would be too much wasted space. - The solution is simple Keep the children of each

node in a linked list of tree nodes.

Implementation of Trees

- struct TreeNode
- char Element
- TreeNode FirstChild
- TreeNode NextSibling

Implementation of Trees

A

A

B

C

G

B

C

G

D

E

F

D

E

F

H

I

J

H

I

J

K

L

K

L

- Arrows that point downward are FirstChild

pointers. - Arrows that go left to right are NextSibling

pointers. - Node E has both a pointer to a sibling (F) and a

pointer to a child (I), while some nodes have

neither.

Implementation of Trees

- Example Please give the first child/next sibling

representation of the following tree.

A

E

B

C

D

H

J

I

F

G

K

L

Application of Trees

- There are many applications for trees. One of the

popular uses is the directory structure in many

common operating systems.

/usr

course

mark

alex

bill

junk.c

prog2.r

prog1.r

- The root of this directory is /usr.
- The asterisk next to the name indicates that /usr

is itself a directory.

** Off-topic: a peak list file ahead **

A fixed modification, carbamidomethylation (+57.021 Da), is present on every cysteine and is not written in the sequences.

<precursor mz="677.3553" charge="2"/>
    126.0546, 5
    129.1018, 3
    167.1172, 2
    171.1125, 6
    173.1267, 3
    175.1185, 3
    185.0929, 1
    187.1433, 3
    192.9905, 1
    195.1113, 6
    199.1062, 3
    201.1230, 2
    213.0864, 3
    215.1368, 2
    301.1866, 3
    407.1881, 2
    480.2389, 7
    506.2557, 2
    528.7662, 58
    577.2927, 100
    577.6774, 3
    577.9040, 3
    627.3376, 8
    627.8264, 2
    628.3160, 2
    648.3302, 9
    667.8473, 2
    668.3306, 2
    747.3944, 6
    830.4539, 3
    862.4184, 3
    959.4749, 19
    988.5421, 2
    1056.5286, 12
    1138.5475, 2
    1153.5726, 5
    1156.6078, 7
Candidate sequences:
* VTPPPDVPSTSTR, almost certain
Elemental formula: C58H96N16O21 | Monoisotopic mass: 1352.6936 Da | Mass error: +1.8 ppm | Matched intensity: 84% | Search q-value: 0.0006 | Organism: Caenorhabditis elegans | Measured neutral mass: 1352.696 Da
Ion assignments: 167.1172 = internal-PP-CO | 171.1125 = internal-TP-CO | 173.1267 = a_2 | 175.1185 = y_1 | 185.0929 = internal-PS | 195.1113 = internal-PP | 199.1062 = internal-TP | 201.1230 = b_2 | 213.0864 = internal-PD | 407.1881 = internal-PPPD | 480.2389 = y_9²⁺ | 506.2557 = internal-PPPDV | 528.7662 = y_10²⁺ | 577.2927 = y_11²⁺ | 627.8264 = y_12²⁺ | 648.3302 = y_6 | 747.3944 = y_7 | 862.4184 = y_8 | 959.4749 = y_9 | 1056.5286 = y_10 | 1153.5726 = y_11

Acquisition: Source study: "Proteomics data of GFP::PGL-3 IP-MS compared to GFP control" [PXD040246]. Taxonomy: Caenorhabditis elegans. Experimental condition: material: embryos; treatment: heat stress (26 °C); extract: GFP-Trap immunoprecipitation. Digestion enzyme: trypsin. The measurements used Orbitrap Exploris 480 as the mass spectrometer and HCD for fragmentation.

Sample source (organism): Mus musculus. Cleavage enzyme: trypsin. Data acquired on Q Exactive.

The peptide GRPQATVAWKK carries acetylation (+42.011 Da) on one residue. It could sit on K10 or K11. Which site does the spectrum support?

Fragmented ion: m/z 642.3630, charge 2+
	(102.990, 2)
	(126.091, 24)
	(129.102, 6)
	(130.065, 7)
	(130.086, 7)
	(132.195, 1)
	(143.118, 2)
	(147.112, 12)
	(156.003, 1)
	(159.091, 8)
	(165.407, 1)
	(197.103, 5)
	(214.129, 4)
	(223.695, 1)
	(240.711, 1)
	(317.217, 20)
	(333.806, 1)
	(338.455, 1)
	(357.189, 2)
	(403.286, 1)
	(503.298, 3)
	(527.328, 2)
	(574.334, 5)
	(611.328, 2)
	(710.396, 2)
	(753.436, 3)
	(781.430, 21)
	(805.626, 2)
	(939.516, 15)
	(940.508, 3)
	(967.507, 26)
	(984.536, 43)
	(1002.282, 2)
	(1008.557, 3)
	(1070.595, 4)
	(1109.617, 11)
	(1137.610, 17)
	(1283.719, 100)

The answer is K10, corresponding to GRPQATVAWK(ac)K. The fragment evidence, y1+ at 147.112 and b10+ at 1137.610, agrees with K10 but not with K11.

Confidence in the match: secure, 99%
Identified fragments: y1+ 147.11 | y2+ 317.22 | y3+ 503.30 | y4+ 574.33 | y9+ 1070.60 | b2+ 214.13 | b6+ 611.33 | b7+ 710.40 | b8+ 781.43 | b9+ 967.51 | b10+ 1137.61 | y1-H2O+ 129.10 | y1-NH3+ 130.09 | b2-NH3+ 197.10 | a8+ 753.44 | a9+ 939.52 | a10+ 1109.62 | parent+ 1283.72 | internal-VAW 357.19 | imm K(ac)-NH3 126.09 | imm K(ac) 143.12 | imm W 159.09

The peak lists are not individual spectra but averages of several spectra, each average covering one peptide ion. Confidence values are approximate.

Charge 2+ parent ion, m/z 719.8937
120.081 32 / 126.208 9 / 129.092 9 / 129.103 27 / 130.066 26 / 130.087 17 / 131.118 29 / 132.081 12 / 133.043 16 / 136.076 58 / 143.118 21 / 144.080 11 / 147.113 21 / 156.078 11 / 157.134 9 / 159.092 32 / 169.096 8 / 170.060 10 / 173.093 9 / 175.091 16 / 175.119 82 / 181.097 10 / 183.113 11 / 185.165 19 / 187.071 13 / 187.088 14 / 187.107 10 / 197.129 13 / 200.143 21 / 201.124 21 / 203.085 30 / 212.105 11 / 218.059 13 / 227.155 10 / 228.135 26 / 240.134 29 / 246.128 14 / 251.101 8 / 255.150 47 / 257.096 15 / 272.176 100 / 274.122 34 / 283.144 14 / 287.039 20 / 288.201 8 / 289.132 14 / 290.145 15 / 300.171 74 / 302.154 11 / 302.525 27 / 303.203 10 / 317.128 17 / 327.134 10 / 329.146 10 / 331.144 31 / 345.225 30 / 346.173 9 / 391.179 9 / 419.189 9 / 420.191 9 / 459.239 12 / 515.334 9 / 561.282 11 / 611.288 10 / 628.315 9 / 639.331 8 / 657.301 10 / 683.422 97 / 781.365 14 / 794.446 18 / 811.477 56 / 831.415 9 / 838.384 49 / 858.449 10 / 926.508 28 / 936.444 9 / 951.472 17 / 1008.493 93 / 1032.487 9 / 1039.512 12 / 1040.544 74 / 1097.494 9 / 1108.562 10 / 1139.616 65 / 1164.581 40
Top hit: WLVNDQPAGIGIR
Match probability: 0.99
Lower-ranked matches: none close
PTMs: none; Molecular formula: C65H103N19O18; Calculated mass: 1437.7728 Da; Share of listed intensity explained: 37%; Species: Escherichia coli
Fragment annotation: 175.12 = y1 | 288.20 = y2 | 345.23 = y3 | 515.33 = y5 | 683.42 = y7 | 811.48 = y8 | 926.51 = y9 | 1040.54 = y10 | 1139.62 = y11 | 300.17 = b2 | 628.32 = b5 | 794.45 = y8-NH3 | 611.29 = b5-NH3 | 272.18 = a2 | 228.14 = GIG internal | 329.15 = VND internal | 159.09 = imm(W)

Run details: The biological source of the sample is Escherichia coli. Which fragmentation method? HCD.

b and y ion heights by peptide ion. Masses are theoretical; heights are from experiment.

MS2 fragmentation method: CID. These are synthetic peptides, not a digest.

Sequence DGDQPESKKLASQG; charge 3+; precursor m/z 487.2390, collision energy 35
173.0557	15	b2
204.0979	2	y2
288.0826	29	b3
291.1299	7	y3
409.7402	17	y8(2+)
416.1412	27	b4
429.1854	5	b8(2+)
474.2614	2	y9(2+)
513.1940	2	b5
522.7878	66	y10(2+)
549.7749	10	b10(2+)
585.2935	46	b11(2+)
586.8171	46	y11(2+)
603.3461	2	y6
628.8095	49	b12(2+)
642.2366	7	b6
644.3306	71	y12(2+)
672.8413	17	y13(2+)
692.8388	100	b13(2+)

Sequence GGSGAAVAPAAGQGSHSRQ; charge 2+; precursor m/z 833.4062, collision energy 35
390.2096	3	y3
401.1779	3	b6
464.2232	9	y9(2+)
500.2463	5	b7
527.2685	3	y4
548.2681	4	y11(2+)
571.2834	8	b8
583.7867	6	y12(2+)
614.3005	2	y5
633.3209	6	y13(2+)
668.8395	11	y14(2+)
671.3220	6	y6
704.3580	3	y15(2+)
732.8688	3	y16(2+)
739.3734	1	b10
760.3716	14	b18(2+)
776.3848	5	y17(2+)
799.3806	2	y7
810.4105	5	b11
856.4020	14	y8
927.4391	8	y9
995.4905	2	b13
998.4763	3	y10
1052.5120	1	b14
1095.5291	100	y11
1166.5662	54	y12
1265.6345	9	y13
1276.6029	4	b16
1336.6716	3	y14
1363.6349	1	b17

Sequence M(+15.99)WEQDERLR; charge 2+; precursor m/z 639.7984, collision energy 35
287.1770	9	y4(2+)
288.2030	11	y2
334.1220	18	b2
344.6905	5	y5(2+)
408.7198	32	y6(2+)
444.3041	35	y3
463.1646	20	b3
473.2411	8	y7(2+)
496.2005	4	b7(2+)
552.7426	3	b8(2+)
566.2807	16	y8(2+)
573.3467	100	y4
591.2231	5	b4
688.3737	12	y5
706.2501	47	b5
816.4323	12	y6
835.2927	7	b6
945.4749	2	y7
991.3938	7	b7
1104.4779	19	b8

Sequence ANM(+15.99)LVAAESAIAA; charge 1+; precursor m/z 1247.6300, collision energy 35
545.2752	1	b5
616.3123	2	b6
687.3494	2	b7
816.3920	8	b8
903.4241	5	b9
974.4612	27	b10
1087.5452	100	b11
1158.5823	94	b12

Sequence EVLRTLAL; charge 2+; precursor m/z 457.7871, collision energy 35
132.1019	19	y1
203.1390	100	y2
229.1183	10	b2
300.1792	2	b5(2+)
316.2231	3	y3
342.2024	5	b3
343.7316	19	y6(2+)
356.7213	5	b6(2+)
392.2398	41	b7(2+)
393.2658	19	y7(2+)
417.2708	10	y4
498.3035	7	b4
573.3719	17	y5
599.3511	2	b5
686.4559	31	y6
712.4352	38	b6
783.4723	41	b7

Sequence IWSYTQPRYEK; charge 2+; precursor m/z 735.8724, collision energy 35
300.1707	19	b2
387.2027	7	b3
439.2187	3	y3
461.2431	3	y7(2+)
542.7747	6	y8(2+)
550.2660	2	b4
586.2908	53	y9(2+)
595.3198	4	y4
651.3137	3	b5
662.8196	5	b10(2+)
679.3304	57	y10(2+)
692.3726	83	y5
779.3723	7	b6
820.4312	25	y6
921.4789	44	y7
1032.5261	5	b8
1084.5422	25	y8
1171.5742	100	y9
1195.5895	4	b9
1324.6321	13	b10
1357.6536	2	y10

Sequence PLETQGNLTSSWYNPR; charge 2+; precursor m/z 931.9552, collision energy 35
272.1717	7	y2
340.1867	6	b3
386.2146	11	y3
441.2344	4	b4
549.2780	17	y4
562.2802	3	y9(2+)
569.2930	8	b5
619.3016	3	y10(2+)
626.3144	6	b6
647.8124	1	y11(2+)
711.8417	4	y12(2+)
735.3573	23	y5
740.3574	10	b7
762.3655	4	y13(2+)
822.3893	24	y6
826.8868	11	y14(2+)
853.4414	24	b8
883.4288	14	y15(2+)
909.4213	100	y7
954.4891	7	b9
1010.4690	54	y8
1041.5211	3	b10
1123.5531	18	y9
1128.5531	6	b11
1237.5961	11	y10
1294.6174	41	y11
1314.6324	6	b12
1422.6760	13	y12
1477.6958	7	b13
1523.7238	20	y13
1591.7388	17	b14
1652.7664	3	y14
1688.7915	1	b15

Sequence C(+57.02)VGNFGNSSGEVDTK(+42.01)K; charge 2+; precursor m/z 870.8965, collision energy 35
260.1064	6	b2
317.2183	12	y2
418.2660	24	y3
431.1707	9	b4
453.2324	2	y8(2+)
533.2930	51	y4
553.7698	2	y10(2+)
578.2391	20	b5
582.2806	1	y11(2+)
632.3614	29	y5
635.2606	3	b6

Tree Traversal

- The purpose of tree traversal visit (perform

some operations on) each node in a tree

systematically

- Preorder traversal the operations at a node are

performed before (pre) its children are

processed. - Postorder traversal the operations at a node are

performed after (post) its children are processed.

- The operations on each node are performed

recursively.

Tree Traversal

- Example Suppose the operation on each node is

print the name of this node. Please give the

outputs of the preorder and postorder traversals

on the following tree.

A

E

B

C

D

H

J

I

F

G

K

L

Tree Traversal

- Answer

- Preorder traversal A B F G C H K L D E I J
- Postorder traversal F G B K L H C D I J E A

Tree Traversal

A

- Example Suppose the operation on each node is

print the name of this node. Please give the

outputs of the preorder and postorder traversals

on the left tree.

B

C

D

E

F

G

I

H

J

K

L

Tree Traversal

- Answer

- Preorder traversal A B C E H I J K L D F G
- Postorder traversal B H I K L J E C F G D A

Tree Traversal

- Write codes to implement the preorder and

postorder tree traversal.

Binary Trees

- A binary tree is a tree in which no node can have

more than two children. - A property of a binary tree that is sometimes

important is that the depth of an average binary

tree is considerably smaller than N if the tree

has N nodes.

A

root

B

C

TR

TL

Generic binary tree a root and two subtrees, TL

and TR, both of which could possibly be empty

D

Worst-case binary tree

Implementation of Binary Trees

- Because a binary tree has at most two children,

we can keep direct pointers to them. - A node is a structure consisting of the Key

information plus two pointers (Left and Right) to